Rosalie Gascoigne (25 January 1917–1999) first came to public attention in the mid 1970s through her installations and boxes of found objects. She is best known, however, for her wall-based assemblages, which brought diverse materials from everyday life into new frames of reference. Gascoigne worked with items that had been discarded and left to weather, finding beauty in them that would normally be overlooked. By the mid 1980s, she had become more formal in her outlook, often using grid patterns in her compositions, as in Lamp lit 1989 (illustrated).
Assemblage is an art activity, yet it refuses to shake off the every day associations of its mediums. The most radical feature of this approach is that collage denies any easy categorisation. This is the most challenging aspect of assemblage, not everyone is prepared to accept that art is everyday life.
‘My pieces can be looked at in different ways. I try to provide a starting point from which people can let their imaginations wander — what they discover will be the product of their own experience as much as mine. My aim is to be both allusive and elusive.’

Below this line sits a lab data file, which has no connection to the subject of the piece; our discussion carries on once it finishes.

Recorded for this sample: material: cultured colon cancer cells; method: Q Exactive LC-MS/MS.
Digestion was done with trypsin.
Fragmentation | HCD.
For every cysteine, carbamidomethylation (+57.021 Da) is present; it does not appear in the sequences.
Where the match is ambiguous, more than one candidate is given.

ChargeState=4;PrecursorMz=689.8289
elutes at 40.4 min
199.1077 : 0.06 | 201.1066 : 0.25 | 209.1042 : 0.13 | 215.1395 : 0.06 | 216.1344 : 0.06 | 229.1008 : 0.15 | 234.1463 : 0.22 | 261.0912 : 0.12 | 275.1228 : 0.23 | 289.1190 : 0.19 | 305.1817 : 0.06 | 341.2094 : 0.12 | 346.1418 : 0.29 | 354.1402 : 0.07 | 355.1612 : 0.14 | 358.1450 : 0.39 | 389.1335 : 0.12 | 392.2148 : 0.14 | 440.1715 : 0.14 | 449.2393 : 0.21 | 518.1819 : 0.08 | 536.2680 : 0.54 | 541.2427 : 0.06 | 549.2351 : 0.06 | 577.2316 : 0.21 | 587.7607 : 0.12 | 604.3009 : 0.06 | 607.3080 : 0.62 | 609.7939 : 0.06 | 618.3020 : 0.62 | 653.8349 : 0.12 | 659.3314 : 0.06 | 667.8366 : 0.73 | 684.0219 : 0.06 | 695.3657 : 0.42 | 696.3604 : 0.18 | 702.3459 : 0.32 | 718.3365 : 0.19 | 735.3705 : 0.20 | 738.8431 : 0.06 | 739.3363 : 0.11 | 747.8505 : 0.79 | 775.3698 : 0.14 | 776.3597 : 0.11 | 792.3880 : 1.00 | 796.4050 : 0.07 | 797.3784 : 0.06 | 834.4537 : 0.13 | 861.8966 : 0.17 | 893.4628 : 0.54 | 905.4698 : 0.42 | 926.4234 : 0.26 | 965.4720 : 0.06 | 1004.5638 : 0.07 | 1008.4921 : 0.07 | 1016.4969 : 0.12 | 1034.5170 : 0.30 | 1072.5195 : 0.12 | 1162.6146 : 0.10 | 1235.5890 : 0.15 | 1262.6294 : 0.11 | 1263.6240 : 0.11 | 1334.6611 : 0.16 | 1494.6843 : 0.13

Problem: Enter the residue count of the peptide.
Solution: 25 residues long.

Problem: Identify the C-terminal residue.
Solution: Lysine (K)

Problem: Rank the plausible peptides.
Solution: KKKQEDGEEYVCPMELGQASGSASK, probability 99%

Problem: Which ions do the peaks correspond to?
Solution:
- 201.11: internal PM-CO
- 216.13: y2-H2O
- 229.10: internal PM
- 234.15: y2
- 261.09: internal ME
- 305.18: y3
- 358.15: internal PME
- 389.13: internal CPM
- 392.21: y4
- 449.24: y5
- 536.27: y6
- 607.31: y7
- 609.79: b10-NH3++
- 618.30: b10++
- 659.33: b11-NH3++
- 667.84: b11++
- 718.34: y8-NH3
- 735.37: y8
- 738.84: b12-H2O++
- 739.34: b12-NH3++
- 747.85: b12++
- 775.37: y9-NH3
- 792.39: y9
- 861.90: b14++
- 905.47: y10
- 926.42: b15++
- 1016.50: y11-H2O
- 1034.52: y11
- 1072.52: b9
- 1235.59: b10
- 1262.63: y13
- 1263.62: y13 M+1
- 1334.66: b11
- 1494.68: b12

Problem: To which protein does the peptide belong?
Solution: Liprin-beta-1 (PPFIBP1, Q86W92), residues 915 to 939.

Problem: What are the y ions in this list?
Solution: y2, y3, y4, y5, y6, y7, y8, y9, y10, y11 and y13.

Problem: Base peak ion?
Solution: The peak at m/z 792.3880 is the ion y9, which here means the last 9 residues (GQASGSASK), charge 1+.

Gascoigne is exploring an alternative form of art making — humble and witty. The use of found objects, in the case of Lamp lit, road signs, and their close ordering and repetition creates a visual poetry of lines and signs.
The title ‘Lamp lit’ might suggest car headlights catching the road signs from which the work is made, but it also refers to the artist’s emotional response to a mass of brilliant yellow lantern-shaped flowers she encountered on the road to Bungendore in New South Wales, which inspired the work.
Gascoigne wrote in 1987 about her search for materials:
‘On the way back to Canberra I came upon a road gang sitting among the winter tussocks having a smoko. I pulled up. Heads turned. Six men, one stare, closed ranks… “I want, I NEED some broken retro-reflective road signs. I am a sculptor.” They looked concertedly amused and sceptical … The foreman detached himself, sorted through his signs, and offered me one I didn’t want. I accepted gratefully. “Maybe”, I suggested, “I could have that lovely yellow one? It does, after all, have a hole in it.” He stretched a point and let me have it. He carried it to my car. I was touched. In the scavenging business one usually lugs one’s own.’